Cyber, like the nuclear field, is now a leading means through which international relations play out today.
The story of Karim Baratov and Alexsey Belan provides insight into proxy relationships between the Russian state and hackers.
Many states are employing ostensibly independent hackers as proxies to project influence both domestically and overseas.
Many states outsource their cyber operations to non-state actors, with varying degrees of control over their actions. The crisis in Ukraine is a perfect example of this phenomenon.
To understand how Iran uses cyber proxies, it’s important to understand how Tehran thinks about cyber security in the first place.
Authoritarian governments are seamlessly blending offline and online tactics into hybrid repression.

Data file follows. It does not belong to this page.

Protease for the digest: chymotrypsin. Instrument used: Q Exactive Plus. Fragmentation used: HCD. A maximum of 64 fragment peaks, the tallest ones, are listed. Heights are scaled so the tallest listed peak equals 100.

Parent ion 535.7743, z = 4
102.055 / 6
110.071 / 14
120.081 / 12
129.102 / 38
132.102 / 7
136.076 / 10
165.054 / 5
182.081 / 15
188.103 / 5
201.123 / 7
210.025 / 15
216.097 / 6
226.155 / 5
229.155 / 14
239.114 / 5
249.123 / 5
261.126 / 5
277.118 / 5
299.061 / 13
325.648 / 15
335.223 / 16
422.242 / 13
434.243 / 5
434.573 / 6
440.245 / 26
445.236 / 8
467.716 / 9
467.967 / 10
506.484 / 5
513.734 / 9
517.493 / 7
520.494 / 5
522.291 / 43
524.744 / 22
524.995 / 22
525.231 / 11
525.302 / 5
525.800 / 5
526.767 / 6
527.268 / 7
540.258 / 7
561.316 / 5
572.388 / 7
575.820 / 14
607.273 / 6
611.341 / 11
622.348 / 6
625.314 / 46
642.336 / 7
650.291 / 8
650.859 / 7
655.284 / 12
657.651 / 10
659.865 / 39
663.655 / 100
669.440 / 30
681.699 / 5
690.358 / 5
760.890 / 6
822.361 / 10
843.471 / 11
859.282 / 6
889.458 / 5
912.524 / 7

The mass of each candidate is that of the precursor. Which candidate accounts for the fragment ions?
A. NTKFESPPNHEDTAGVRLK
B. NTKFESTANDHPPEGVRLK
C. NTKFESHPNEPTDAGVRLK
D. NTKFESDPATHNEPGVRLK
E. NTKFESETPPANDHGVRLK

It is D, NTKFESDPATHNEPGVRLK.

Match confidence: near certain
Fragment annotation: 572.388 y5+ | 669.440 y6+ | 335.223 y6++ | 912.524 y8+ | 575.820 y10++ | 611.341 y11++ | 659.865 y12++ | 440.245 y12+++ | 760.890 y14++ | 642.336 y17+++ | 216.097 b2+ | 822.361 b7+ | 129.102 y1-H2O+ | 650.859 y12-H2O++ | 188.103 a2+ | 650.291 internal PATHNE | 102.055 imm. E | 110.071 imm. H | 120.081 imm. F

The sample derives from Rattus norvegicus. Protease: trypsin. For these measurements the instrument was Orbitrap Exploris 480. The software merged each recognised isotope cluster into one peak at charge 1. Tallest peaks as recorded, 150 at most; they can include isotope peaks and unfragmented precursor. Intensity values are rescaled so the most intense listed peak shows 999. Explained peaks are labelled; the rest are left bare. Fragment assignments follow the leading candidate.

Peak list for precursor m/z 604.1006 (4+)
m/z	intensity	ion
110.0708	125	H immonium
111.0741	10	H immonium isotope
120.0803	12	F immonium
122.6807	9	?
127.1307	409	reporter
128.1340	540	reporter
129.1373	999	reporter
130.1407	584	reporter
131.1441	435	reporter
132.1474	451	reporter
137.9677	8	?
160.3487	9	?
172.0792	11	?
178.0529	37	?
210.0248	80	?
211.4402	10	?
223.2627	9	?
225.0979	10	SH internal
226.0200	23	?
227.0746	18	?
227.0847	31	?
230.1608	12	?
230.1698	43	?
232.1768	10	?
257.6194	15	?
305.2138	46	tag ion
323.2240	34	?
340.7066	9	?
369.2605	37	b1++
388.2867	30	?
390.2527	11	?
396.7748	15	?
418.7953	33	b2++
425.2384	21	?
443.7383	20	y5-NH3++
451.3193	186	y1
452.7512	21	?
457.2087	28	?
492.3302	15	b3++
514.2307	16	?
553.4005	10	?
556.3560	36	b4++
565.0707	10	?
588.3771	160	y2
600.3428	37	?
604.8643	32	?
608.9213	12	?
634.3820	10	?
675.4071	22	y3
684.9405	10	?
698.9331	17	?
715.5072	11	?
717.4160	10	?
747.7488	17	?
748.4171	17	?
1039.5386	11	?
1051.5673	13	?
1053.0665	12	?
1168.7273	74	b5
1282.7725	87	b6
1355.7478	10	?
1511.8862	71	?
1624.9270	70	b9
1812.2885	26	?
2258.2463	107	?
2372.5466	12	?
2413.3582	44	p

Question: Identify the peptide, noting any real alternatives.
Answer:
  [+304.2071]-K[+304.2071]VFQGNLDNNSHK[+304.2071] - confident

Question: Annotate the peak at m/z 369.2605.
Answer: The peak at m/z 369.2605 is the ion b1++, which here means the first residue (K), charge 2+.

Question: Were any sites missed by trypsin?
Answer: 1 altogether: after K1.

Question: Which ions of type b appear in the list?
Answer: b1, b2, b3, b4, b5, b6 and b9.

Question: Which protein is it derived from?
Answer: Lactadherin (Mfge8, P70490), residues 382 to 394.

As cyberspace has emerged as the new frontier for geopolitics, states have become entrepreneurial in their sponsorship, deployment, and exploitation of hackers as proxies to project power.
Attempts to rein in the internet industry in democratic countries will show who really is in charge.
The four-decade-long U.S.-Iran cold war has increasingly moved into cyberspace. Tehran has become increasingly adept at conducting cyber espionage and disruptive attacks against opponents at home and abroad.
Incidents involving Iran have been among the most sophisticated, costly, and consequential attacks in the history of the internet.